A Primer on Managed Care: Multiple Chronic Conditions

‘Major MCOs are also taking a closer look at the PACE model.’ are authorized to serve designated geographic areas, and as the number of older adults grows in communities across the country, they are well-positioned to expand to serve more of this population, in part through contractual partner- ships with larger MA plans and other MCOs and healthcare organizations. In 2018, the Creating High-Quality Results and Outcomes Necessary to Improve Chronic (CHRONIC) Care Act ushered in a new era in LTSS for the Medicare program. CHRONIC was incorporated into the Balanced Budget Act of 2018 (BBA) and signed into law on February 9, with MA plans that could provide cost-effective, high-quality coordinated care for complex patients, including supplemental and support- ive services. Both PACE and AAA providers

2018. Also in 2018, the Centers for Medicare & Medicaid Services (CMS) amended long-stand- ing policy on supplemental benefits to enable MA plans to have greater flexibility in providing optional services that are clearly LTSS-focused (see sidebar, below). MA plans now have an opportunity to con- sider how to improve the quality and efficiency of care for their most complex enrollees by offer- ing targeted, cost-effective supplemental LTSS. Major MCOs also are taking a closer look at the PACEmodel. PACE organizations are char- tered to serve certain geographic areas, and they build PACE centers in the communities in which they are anchored. A core asset of the PACE inter- disciplinary team is its ability to monitor and rapidly adapt services to changing needs of par- ticipants, who are mostly frail and disabled older adults. As a subset of Medicare beneficiaries be­ come frail, these attributes may prove attractive toMA plans that will increasingly have members needing ongoing medical management and LTSS.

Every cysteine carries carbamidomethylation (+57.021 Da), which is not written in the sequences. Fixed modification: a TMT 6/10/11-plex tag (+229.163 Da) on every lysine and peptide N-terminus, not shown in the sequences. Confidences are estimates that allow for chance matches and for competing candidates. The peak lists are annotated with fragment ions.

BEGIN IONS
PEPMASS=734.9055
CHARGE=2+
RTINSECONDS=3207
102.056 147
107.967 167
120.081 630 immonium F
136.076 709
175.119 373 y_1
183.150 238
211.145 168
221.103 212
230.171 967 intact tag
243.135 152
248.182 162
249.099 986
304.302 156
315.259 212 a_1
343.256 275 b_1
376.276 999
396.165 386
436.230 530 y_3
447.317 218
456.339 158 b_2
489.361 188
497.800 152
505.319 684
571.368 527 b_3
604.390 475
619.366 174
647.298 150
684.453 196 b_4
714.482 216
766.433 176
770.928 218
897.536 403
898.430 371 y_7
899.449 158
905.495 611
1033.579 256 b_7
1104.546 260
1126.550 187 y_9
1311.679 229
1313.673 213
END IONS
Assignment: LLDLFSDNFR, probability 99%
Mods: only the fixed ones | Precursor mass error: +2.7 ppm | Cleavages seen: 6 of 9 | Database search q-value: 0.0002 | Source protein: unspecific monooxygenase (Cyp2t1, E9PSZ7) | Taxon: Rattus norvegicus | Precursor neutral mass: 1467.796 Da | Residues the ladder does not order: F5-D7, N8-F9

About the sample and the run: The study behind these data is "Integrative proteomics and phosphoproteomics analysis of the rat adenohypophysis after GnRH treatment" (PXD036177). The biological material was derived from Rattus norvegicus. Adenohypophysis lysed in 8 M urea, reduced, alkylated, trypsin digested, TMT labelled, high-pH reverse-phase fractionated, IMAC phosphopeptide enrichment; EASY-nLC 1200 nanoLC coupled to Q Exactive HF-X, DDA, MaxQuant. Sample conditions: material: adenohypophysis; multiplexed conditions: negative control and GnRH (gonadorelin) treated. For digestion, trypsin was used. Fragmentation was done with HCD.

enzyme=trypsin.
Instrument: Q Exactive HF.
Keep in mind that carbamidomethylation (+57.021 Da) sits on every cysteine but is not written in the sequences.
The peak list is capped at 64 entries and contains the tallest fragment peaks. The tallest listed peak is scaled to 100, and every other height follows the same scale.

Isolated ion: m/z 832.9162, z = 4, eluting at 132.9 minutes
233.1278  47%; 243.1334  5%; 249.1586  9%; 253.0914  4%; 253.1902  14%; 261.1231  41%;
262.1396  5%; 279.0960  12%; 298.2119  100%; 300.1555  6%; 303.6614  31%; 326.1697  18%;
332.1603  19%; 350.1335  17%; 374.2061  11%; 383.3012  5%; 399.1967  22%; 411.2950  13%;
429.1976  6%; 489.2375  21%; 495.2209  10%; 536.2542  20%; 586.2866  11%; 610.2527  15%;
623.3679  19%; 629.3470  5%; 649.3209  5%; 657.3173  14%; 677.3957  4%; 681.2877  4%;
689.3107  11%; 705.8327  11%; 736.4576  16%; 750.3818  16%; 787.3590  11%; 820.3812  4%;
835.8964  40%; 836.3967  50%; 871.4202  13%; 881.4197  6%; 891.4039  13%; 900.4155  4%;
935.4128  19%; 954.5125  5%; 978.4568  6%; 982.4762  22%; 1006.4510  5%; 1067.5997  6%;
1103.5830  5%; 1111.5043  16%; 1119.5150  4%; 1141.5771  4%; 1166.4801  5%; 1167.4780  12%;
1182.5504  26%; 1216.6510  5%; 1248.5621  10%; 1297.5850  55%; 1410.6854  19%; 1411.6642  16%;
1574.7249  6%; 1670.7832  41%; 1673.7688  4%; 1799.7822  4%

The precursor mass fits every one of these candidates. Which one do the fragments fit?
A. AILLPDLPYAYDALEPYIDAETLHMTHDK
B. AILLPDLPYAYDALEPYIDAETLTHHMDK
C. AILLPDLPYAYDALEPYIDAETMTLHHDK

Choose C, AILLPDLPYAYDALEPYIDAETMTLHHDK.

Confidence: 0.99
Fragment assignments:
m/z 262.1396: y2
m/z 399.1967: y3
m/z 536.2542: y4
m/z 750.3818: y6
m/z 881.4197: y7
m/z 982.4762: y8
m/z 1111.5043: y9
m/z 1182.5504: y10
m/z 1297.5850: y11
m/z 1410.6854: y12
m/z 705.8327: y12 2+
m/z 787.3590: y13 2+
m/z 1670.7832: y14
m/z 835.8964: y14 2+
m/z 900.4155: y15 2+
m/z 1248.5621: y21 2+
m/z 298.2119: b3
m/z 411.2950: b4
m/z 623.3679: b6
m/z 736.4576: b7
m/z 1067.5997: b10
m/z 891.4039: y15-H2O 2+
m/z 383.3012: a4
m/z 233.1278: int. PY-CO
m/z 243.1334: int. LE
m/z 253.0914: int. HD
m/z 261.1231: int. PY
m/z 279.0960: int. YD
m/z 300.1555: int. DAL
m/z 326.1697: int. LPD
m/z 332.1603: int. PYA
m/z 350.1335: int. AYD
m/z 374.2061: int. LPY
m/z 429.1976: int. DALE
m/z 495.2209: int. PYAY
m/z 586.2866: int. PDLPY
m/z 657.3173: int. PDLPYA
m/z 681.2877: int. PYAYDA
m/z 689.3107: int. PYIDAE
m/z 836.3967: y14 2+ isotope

The Changing Policy on LTSS Supplemental Benefits On April 27, 2018, CMS issued a groundbreaking memo addressed to MA plans and Section 1876 cost plans. Titled “Reinterpretation of ‘Primarily Health Related’ for Supplemental Benefits,” the memo states, “Organiza- tions may decide to offer some items and services that may be appropriate for enrollees who have been diag- nosed with needing assistance with Activities of Daily Living (ADL) and Instrumental Activities of Daily Living (IADL)” (CMS, 2018a). Subject to approval by CMS, for the first time, MA plans may offer supplemental benefits that include adult daycare services, home-based palliative care, in-home support services, limited support for enrollees’ care- givers, medically approved non-opioid pain management, stand-alone memory fitness education, home and bathroom safety devices and modifications, and transportation to obtain “non-emergent” covered items and services and over-the-counter medications. The agency’s “Call Letter” for calendar year 2019 announced that MA plans would have additional flex- ibility in the bidding process with regard to the scope of “healthcare benefits” that are offered as supplemental benefits (CMS, 2018b). The letter explained, “Under our new interpretation, in order for a service or item to be ‘primarily health related’ under our three-part test for supplemental health care benefits, it must diagnose, pre- vent, or treat an illness or injury, compensate for physical impairments, act to ameliorate the functional/psy- chological impact of injuries or health conditions, or reduce avoidable emergency and healthcare utilization.” CMS noted, “This will allow MA plans more flexibility in designing and offering supplemental benefits that can enhance beneficiaries’ quality of life and improve health outcomes.” In 2020, the Balanced Budget Act (BBA) statutory language allows supplemental benefits to be offered to enrollees with chronic conditions as long as they can demonstrate a “reasonable expectation of improving or maintaining . . . health or overall function” (BBA, 2018).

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